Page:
Third Part in the EOP trilogy: paid social

I’m not sure we’ve saved the best for last when it comes to our three-part discussion of the Earned-Owned-Paid public relations paradigm – and if you missed our first two installments on Earned and Owned you can find them here – but the Paid leg of the stool is to my mind where the most magic happens. Let’s explain how to wave the magic wand.

A long time ago – I dunno, maybe back in the 2010s – social media had an exciting, inbred element called virality. It was like an elixir poured from a bottle: post something of interest, and it would move across Facebook like a flame to a match. The more interesting, the more incendiary. Social media campaigns could thrive on the dint of creative force. Ice bucket challenge, anyone?

Ah, the good old days.

Today, virality largely comes at a cost, and that cost is in the form of Paid Social Media – the third leg of the paradigm. What determines who sees what and when are the tiny wizards in your computer who conjure up the algorithms, i.e. the formulas that dictate the flow of content.

The magic of Paid Social is in its targeting capabilities. Looking for soccer moms in their 40s who are college educated and live in a household with income of at least $150,000? No problem, just dial it up, and the algorithm shoots your content into the social media news feeds of those folks. After all, these platforms know all about you, mostly because you’ve told them, either directly or indirectly through your surfing/clicking/buying history. All the digital channels have the same level of sophistication – you just need to decide which one – e.g. Facebook, Instagram, LinkedIn, X (Twitter) – is most likely to be populated by your target audiences.

With this kind of targeting sophistication, I often wonder why more advertising dollars aren’t spent on Paid Social as opposed to more traditional media outlets. For example, why take out a billboard when 75% of the people driving by may find no relevance in what it is promoting?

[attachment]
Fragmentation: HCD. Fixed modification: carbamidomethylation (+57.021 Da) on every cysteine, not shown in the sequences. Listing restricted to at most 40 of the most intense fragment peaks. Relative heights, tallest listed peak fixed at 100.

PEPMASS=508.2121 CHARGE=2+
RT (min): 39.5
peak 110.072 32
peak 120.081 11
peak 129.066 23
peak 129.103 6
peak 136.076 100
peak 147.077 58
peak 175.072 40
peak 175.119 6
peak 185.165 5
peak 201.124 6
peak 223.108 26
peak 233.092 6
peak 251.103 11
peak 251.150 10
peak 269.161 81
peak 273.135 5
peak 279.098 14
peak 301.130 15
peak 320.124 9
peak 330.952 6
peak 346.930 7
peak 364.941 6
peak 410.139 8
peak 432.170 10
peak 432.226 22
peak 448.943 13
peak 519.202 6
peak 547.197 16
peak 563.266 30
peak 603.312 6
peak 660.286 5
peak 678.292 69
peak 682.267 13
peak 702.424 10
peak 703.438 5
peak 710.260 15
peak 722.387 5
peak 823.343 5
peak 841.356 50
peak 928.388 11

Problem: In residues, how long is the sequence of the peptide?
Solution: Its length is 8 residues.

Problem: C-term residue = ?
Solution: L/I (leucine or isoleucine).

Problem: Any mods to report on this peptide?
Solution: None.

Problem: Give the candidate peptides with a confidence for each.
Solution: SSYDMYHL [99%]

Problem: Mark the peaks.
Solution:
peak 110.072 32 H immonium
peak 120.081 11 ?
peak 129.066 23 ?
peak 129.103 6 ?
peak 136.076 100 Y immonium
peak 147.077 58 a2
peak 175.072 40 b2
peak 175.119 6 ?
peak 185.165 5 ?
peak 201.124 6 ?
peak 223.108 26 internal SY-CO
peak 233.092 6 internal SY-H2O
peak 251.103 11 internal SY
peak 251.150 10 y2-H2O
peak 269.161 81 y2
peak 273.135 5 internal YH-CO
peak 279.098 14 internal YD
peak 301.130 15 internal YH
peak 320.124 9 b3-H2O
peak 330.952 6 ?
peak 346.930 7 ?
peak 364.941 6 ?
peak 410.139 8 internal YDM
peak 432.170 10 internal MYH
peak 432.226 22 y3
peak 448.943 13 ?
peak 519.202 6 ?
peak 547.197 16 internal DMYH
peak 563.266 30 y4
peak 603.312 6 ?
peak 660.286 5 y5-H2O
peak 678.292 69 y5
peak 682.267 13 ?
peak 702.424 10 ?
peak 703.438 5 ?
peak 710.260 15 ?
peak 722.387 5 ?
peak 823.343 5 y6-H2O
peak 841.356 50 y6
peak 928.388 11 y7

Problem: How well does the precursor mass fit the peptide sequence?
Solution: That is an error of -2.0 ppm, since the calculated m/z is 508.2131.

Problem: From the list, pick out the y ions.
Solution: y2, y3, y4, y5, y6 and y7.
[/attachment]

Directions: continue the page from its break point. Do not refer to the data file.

Using Paid Social strategically

The targeting functionality is one efficient benefit of a Paid Social campaign, but it also can be harnessed to meet certain marketing objectives. If you just want to raise your visibility among target audiences, that might be one goal, and you would adjust your approach accordingly. On the other hand, if you may be more interested driving traffic to a particular website in the expectation that visitors would take certain actions (e.g. request more information, get added to an email mailing list or even buy something), you have to adjust the knobs of the algorithm – along with budgetary adjustments – to give yourself the best chance of meeting your goals.

Using Paid Social also gives us a chance to measure success, metrics that for many years were elusive to the lowly PR practitioner.

You can have a successful campaign with just Earned media. You can find success with just a Content program. But to drive home the best results, don’t forget to carve out some budget – which is not a lot comparatively speaking – for the “P” part of your EOP strategy.

Josh Dare

Josh’s career in communications spans more than four decades. In addition to providing strategic counsel and crisis communications direction to clients, he is the resident Writer-In-Chief, regularly writing op-eds and bylines on behalf of clients that have been published in The Washington Post, The Richmond Times-Dispatch, The Philadelphia Inquirer and Huffington Post, among others.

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